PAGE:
A revision to the labor contract law that took effect in 2013 was intended to stabilize the employment of irregular employees by requiring companies to convert workers on fixed-term contracts who have worked for the same employers for at least five years from when the law took effect into permanent employees if they so wish. In April five years will have passed since the law’s implementation and cases are being reported of workers with irregular statuses being denied renewal of their contracts before they become eligible to apply for conversion to permanent status.
Businesses should stop such practices, which clearly run counter to the purpose of the revision, and instead regard full implementation of the legislation as an opportunity to reassess their employment policy, including improving the conditions of irregular workers, which should in turn benefit the employers from the viewpoint of securing manpower amid the tightening labor market.
The number of people with an irregular job status, such as part-timers and temporary workers — who are easier to hire and fire than full-time regular company employees — have increased since the 1990s and today account for nearly 40 percent of the nation’s workforce. The number of workers on fixed-term contracts has reached some 15 million, of whom roughly 4.5 million are estimated to have worked with the same employers for more than five years — an indication that despite their temporary job status, many employers rely on them as an indispensable source of long-term manpower.
Once they have worked for the same employers for five years by renewing their contracts after the revised law took effect in April 2013, they can apply to the employers to switch their status to permanent contracts so they can work until mandatory retirement age, just like the companies’ regular full-time employees. If they do, the employers cannot turn down their request — although the revised law does not oblige the employers to raise their wages or put their conditions on par with those of regular full-time employees.
Companies that have used fixed-term workers as an “adjustment valve” in employment — who could be laid off when their business goes bad — are reportedly concerned that the new rule could add to their long-term manpower costs. Although the revision to the labor contract law was intended to increase job security for workers on irregular contracts, worries have been expressed that the rule might in fact destabilize their jobs if their employers deny them renewal of their contracts before the workers’ earn the right to seek a conversion to the permanent status. Complaints that have been filed with labor authorities as well as consultations made with labor unions in growing numbers in recent months indicate that such a concern has not been unwarranted.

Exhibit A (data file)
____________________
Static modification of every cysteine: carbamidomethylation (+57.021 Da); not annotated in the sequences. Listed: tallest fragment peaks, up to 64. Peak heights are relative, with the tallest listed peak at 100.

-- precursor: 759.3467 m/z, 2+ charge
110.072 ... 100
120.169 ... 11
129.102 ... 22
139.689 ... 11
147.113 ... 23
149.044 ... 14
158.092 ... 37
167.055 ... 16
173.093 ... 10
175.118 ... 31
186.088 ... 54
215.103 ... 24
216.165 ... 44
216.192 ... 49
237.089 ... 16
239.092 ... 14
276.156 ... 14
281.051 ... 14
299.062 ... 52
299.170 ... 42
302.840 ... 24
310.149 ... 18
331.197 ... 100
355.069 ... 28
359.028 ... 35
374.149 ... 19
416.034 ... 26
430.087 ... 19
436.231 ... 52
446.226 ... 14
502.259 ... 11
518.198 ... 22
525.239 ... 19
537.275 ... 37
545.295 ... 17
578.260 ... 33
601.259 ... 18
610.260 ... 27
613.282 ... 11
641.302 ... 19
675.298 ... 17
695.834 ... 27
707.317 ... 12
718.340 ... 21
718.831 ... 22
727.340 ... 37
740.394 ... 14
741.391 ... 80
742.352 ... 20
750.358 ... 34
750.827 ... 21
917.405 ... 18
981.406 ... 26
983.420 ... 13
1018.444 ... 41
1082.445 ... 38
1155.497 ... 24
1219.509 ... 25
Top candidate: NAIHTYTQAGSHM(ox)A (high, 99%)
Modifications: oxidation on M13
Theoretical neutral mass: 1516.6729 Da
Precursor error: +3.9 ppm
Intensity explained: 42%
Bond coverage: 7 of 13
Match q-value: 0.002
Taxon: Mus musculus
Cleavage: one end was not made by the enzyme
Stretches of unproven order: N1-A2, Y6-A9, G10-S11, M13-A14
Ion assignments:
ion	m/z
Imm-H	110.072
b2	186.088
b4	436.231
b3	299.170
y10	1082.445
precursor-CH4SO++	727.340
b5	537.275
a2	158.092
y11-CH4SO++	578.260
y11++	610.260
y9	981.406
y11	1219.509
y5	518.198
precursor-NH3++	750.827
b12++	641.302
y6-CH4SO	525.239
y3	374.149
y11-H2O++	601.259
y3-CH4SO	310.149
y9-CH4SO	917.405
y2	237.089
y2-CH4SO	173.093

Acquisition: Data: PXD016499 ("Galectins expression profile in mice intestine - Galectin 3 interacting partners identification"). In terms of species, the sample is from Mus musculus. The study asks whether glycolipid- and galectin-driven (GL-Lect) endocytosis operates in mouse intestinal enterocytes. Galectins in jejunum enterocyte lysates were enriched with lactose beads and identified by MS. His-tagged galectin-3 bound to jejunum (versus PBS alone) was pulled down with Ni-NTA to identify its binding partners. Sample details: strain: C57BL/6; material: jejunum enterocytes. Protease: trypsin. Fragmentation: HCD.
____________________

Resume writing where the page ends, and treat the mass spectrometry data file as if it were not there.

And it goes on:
Employers should realize that improving the conditions of irregular workers on their payroll will work to their own benefit — increased security for such workers should boost their morale and productivity. That should contribute to securing needed manpower amid the growing labor shortage, which is increasingly becoming a problem for Japanese firms. As the economy continues to grow and the ranks of people in the working-age population decline, the labor market is the tightest it has been since the 1970s, with the ratio of job openings to job seekers in December reaching 1.59 on a national average. Many companies are already beginning to convert irregular workers to regular employees and offer them better conditions in a bid to retain the manpower they need. Full implementation of the new rule under the revised labor contract law should encourage more firms to take such a step, not the other way around.
A survey taken last year by the Japanese Trade Union Confederation (Rengo) found that more than 80 percent of workers on fixed-term contracts polled were not aware of the specifics of the new rule. It should be made known to the workers that conversion to permanent contracts is not automatic, and they have to apply to their employers to obtain it. The government should step up efforts to inform the public of the new rule as its full-scale implementation draws near. In the same survey, 11 percent of the respondents said that since the revised law took effect, their employers have set an upper limit on the duration of their contract or the number of times the contract can be renewed — an apparent attempt to circumvent to the rule — and 6 percent said they had been denied renewal of their contract. Such practices run counter to the purpose of the revised law and should be stopped..